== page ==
4. Uncover what happened that drove it into its role. It’s important to know that this protective part of you does what it does not because it’s its first choice to do this, but because it was driven into doing this based on something that happened in the past. It had no other choice. There is a need it is trying to fulfill for you and this is the way it learned to do it. And so, it helps us to find out what happened that led this part of you— whether your inner critic, your mean part, or your controlling part— to take on its extreme role.





So go on and ask it, “What happened that led you to adopt this role that you now have?” Again, listen intently and compassionately. Really hear what its history is and what led it to do what it does. If you feel genuinely inspired to do so, offer it understanding and compassion through words, gestures, or anything else that feels good to it and to you. Use this period of connection and communication to lay a foundation of trust between you and this part of you. The more that our inner family of parts trusts us, the more harmonious and balanced our movement through the world will be.


5. Understand what fear keeps it in its role. Ask this part of you, “What are you afraid would happen if you didn’t do this job or perform this role for [Sophia]?” By asking this question, you are getting to the core of why this part exists in the first place and bringing understanding to what continues to drive its behavior through this very day. When we can understand a fear that our part holds and can truly “get it” and empathize with it, we can truly support it in reaching a meaningful resolution.


6. Continue to build trust. Oftentimes parts of us get stuck in the past and as such, they don’t know that there is a wise, caring adult with an alignment to their soul who can care for the younger, hurt parts of us. To see if this might be the case with the protective part you’re spending time with right now, ask this part of you, “How old do you think [Sophia] is?” Then, you’ll know if you need to update it on your current age or if you can proceed to offer a supportive resolution of some sort (the next and last step, for now).


7. See if the protective part of you would be open to changing its behavior. Find out what change would be possible if this part of you knew that the hurt, vulnerable part/s of you that it’s been protecting were being taken care of, that their emotional burdens were being tended to by you. Usually our protective parts have no idea that they can support it in a different way than they have been. They’re tired of how they’ve been doing it, yet they don’t know that there’s another way.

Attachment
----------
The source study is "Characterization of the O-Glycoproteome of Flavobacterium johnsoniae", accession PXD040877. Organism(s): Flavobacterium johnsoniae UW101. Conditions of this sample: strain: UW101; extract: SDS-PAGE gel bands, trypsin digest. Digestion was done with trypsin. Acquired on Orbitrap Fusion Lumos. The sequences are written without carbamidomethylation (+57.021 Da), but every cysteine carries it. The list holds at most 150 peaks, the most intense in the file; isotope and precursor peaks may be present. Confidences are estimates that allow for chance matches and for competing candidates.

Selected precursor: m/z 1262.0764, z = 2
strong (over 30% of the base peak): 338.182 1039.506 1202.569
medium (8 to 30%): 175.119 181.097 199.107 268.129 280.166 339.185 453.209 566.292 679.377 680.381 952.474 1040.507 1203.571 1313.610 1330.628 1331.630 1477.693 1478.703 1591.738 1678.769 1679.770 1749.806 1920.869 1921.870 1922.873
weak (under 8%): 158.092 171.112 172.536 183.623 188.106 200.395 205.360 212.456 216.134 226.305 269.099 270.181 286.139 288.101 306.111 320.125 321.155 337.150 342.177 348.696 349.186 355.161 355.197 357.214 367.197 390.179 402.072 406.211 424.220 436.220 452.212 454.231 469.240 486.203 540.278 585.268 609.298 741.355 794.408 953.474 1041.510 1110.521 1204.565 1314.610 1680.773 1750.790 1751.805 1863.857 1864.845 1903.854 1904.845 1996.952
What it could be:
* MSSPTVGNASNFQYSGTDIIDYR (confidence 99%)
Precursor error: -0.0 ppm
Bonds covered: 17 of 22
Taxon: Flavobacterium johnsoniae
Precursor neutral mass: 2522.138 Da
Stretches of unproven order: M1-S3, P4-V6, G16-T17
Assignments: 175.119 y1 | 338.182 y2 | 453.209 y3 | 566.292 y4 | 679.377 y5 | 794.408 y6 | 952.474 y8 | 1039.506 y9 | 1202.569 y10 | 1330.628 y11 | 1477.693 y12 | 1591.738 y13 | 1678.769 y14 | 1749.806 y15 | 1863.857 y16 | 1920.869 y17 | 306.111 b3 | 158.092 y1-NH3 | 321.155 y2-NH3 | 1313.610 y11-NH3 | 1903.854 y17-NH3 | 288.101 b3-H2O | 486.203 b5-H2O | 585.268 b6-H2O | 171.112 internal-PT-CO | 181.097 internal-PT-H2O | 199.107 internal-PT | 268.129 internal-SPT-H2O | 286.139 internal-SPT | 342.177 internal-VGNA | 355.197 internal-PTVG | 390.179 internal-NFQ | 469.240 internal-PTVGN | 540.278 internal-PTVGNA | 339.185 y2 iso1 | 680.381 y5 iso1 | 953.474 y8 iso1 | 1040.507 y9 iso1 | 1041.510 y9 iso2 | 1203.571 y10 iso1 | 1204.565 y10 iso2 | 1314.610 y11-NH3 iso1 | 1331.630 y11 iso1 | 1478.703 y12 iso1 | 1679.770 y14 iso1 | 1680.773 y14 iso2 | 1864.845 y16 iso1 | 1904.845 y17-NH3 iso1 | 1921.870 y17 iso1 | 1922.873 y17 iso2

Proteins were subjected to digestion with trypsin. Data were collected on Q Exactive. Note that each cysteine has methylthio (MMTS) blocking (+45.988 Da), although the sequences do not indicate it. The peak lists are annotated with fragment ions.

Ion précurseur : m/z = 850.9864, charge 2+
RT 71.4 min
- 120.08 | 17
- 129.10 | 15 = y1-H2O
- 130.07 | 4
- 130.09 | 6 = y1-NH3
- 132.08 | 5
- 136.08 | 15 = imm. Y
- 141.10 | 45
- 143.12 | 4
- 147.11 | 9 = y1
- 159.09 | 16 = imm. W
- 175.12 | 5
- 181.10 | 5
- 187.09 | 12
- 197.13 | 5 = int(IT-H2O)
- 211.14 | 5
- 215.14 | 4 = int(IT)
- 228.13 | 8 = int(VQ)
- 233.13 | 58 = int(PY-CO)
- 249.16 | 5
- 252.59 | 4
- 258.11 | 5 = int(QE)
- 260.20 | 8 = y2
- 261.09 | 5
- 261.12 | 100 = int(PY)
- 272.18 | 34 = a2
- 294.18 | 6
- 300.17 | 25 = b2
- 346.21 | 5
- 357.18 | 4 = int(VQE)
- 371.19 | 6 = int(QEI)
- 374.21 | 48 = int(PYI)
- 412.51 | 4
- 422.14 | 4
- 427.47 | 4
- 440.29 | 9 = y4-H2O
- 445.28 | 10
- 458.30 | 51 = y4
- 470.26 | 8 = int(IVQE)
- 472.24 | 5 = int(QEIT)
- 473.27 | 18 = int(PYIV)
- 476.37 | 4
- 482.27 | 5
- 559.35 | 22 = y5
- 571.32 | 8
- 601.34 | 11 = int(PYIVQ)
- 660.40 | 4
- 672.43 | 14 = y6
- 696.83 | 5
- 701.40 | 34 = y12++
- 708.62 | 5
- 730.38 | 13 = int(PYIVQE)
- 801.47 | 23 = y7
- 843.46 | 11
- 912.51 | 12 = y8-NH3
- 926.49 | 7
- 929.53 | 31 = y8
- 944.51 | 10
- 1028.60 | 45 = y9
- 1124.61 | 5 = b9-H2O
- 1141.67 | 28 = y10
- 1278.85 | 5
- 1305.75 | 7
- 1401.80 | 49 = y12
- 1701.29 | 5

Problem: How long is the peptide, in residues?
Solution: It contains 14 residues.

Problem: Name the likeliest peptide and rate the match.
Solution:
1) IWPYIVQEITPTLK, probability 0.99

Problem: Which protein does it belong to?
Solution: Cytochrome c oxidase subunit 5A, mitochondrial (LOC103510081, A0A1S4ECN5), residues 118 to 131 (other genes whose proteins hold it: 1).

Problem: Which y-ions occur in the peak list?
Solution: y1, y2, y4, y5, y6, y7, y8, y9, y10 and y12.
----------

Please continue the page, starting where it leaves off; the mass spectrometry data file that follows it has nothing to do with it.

So we’ve got to suggest to them that there might, in fact, be another way. Ask it, for example, “If [Sophia] were able to help the hurt part/s of her that you protect, is there anything else you’d rather spend your time doing?” Knowing that s/he doesn’t need to criticize and demean you into being a perfect person who avoids failure, maybe your inner critic wants to do something else like be an inner coach or advisor instead?


If you want to get to the heart of your issues in life, start by getting real and honest (and real honest :)) about the protective parts of your inner family that are running your day-to-day life and begin a compassionate dialogue with them, as I’ve described above. You don’t need to go through all the steps; all you need to do is start somewhere. Oftentimes, turning to a part of us and saying “I see you here and I know, in some way, that you’re trying to help me” can work wonders for how we feel and make sense of our inner world and how we act in the outer world. Compassionate dialogue with my own internal family is a major part of my own emotional healing work that I continue to do through this very day. If you have any questions about it, you can reach out to me at any time at [email protected]


I also hope you’ll share your realizations and revelations with me in my online community, The Happiness Hub. It’s where we come together and support each other to become more and more of the kinds of people we were meant to be and to live the lives of healing and happiness we were meant to live. I’ll see you there to continue the conversation!